Samples were taken from different areas and wall thickness positions of the casting for fatigue specimen preparation. The size schematic diagram is shown in Figure 2, which meets the ASTM-E466 standard. The fatigue specimen is processed by a CNC lathe, and then polished with sandpaper and diamond particles to achieve a surface roughness Ra of less than 0.1 μ m. The material fatigue test was conducted on the INSTRON-8801 electro-hydraulic servo fatigue testing machine at room temperature, with a stress ratio of R-1 and a frequency of 40 Hz. The fracture surface was analyzed using a ZEISS EVOMA15 scanning electron microscope. Samples were taken near the fracture surface of the fatigue specimen for metallographic observation. After sanding and mechanical polishing, they were corroded with HF solution with a volume fraction of 0.5% using ZEISS Axio Vert A1 type metallographic microscope was used for microstructure characterization, and then the secondary dendrite spacing was measured using the microscope’s built-in software Pro image. SDAS=d/n, where d is the length from the center of the measured dendrite to the center of the last dendrite; N is the number of dendrite arms. When measuring the secondary dendrite spacing, observe each sample for 10 fields of view and calculate the average and standard deviation.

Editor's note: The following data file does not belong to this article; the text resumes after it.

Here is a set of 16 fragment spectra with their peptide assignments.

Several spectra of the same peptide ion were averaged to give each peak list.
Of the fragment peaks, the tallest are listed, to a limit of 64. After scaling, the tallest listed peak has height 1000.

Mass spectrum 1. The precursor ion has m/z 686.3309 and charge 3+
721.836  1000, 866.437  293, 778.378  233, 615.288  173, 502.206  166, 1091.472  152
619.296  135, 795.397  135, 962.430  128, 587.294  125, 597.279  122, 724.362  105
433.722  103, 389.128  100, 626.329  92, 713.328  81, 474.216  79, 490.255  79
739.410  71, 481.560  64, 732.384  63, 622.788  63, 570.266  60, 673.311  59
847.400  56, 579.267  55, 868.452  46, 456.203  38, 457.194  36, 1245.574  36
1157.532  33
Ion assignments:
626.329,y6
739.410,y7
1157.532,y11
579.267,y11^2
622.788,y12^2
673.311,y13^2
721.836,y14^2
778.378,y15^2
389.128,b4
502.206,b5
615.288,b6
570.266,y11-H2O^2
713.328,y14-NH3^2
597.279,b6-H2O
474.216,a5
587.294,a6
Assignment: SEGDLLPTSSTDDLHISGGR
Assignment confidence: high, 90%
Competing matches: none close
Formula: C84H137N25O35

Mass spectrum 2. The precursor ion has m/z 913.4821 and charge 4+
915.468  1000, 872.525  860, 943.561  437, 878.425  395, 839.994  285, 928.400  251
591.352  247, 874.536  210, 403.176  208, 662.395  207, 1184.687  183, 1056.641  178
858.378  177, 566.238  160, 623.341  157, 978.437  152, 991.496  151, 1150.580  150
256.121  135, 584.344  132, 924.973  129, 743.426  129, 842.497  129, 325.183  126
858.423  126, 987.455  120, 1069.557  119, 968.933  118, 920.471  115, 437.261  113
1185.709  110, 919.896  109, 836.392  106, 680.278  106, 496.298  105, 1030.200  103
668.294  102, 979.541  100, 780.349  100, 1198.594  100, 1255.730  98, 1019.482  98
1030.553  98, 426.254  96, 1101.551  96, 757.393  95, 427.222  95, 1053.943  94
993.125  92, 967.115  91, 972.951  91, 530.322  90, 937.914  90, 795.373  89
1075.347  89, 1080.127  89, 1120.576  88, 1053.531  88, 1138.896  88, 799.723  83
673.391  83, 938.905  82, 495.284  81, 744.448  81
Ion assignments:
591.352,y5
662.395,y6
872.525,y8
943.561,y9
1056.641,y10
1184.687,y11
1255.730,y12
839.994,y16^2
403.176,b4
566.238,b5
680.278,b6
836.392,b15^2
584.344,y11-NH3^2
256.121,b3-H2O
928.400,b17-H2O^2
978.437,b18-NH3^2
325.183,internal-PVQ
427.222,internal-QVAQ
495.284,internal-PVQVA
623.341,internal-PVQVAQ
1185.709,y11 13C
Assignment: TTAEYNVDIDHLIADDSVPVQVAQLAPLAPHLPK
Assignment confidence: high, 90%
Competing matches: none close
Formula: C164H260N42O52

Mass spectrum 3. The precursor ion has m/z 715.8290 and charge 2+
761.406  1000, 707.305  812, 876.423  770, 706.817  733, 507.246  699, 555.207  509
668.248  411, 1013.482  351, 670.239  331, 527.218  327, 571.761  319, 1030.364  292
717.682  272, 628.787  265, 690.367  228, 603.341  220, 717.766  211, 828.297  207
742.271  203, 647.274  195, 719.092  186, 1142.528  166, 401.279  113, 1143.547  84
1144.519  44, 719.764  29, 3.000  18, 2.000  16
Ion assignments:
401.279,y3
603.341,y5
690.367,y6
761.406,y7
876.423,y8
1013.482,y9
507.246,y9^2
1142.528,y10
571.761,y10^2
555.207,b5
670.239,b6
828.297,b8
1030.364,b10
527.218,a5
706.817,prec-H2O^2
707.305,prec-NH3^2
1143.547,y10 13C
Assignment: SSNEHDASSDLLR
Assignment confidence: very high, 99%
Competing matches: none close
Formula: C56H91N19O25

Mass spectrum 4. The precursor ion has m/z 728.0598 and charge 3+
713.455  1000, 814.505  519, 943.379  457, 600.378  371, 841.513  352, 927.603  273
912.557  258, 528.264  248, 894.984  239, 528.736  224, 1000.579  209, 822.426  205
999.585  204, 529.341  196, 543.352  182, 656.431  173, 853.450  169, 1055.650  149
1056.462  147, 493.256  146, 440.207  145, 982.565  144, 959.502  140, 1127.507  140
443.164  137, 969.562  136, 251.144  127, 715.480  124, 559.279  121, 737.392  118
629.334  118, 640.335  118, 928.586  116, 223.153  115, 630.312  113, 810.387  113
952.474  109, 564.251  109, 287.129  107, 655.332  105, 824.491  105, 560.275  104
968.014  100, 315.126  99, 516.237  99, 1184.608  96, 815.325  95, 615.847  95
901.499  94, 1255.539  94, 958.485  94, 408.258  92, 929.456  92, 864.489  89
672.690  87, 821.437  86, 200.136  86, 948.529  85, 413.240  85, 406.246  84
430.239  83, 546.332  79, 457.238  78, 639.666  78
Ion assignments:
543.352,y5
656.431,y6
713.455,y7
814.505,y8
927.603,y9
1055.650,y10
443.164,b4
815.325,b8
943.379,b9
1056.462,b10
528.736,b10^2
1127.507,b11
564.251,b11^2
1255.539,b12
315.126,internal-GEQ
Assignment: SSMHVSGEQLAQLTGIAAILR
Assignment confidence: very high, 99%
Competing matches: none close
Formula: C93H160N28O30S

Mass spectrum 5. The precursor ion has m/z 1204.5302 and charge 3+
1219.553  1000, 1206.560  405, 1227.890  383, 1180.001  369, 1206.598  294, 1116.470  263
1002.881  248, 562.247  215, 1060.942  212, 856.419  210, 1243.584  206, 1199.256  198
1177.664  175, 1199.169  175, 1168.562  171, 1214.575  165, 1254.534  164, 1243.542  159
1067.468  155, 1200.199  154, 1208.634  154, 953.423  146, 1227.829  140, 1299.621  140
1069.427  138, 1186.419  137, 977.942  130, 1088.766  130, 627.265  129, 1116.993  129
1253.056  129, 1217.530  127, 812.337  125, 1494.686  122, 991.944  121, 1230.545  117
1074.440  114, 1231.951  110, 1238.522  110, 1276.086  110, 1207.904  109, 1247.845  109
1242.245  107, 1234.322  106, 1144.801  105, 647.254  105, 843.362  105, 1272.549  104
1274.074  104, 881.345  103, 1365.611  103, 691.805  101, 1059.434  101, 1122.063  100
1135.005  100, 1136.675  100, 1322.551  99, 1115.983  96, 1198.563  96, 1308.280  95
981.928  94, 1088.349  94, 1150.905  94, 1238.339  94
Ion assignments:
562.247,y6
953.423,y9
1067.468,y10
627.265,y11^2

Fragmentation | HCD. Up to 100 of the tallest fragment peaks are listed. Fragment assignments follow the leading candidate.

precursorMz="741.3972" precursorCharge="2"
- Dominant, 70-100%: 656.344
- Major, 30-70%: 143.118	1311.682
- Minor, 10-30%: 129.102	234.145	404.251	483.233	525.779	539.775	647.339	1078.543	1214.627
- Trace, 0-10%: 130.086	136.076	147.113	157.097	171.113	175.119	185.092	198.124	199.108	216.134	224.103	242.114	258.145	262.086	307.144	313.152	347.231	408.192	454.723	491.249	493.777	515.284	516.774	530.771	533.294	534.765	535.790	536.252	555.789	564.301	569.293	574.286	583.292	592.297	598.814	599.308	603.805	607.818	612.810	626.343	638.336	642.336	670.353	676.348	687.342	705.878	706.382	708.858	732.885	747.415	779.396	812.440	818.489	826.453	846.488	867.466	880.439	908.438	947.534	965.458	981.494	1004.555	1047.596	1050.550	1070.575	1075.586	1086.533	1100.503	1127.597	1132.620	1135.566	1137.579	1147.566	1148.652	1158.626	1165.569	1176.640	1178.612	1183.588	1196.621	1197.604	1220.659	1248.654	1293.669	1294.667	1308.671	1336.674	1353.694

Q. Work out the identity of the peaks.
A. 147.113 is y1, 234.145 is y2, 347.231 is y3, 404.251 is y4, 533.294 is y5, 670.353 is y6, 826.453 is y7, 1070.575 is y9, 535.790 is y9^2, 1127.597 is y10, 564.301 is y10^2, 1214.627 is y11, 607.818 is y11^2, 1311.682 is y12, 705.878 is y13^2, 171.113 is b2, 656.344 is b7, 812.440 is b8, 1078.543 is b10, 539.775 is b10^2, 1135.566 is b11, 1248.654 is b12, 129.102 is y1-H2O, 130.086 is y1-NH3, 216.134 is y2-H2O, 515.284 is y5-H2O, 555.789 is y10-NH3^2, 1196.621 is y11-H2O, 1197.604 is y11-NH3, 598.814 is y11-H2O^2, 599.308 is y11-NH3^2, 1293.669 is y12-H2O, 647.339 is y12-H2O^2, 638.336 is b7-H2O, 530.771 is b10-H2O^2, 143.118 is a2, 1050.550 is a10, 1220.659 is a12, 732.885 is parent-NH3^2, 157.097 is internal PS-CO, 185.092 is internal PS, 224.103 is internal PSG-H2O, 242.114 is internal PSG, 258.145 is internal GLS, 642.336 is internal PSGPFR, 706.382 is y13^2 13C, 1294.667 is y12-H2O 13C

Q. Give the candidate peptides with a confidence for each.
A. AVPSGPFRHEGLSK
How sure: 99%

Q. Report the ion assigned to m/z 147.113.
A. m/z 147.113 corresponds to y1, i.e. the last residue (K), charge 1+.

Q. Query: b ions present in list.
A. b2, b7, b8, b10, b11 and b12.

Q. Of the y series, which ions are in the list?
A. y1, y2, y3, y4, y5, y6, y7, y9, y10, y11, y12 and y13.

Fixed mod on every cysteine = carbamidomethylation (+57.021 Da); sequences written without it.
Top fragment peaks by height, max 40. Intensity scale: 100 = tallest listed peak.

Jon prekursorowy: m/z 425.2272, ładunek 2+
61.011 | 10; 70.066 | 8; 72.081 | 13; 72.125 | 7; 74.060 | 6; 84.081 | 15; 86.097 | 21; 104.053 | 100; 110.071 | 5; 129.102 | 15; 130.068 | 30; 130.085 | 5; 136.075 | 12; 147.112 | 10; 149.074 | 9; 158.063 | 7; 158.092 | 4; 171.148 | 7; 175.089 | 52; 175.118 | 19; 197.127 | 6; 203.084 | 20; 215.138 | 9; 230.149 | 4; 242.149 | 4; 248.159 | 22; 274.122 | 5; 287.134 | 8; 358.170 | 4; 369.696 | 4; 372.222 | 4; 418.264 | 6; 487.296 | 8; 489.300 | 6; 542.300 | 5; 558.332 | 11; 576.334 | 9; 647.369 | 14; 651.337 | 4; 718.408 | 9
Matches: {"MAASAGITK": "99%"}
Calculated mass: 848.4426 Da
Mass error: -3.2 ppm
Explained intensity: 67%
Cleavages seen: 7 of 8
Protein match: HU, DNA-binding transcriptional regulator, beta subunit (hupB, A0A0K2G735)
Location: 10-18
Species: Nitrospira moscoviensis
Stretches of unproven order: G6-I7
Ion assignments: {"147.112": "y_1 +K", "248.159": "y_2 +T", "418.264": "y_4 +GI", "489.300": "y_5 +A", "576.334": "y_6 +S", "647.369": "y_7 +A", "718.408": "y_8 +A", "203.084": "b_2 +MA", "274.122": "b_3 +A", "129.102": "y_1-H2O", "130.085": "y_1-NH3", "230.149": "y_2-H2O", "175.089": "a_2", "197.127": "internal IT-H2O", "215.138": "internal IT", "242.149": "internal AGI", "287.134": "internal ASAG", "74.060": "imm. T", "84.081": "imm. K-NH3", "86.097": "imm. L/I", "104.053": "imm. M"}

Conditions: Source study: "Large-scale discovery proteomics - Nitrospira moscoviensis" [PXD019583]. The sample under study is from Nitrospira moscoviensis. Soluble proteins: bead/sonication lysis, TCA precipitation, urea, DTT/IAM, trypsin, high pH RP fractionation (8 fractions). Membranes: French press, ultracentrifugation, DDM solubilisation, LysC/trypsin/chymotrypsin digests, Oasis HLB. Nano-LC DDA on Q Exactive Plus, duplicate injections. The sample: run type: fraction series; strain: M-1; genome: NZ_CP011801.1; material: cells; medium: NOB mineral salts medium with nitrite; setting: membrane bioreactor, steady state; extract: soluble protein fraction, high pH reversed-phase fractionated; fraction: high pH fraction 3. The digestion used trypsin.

The metallographic structures of differential pressure castings with different secondary dendrite spacings were measured to be (19 ± 1) μ m and (40 ± 2) μ m, respectively.
From the low magnification morphology, it is evident that the microstructure with smaller secondary dendrite spacing is finer. From the high magnification morphology, a typical hypoeutectic Al Si alloy microstructure can be observed, with the light gray area representing the primary α – Al matrix and the dark gray area representing eutectic Si particles. In addition, eutectic Si particles with smaller secondary dendrite spacing are more dispersed than those with larger secondary dendrite spacing.

(1) Due to differences in cooling rates, the secondary dendrite spacing in different areas of differential pressure cast A356 aluminum alloy castings is uneven. Secondary branch The distribution range of crystal spacing is between 19~40 μ m, and the eutectic Si particles in samples with smaller secondary dendrite spacing are more dispersed.
(2) A quantitative relationship between fatigue life, stress, and secondary dendrite spacing of differential pressure cast A356 aluminum alloy was established through experiments, and S-N curves corresponding to different secondary dendrite spacings were obtained. Under the same stress, the fatigue life decreases with the increase of secondary dendrite spacing, and the effect of secondary dendrite spacing on fatigue life can be understood as diffusion strengthening.
(3) Through experimental verification, the maximum absolute logarithmic relative error of fatigue life prediction results is below 2%. This quantitative relationship can effectively predict the fatigue performance of differential pressure castings with different secondary dendrite spacings in different regions.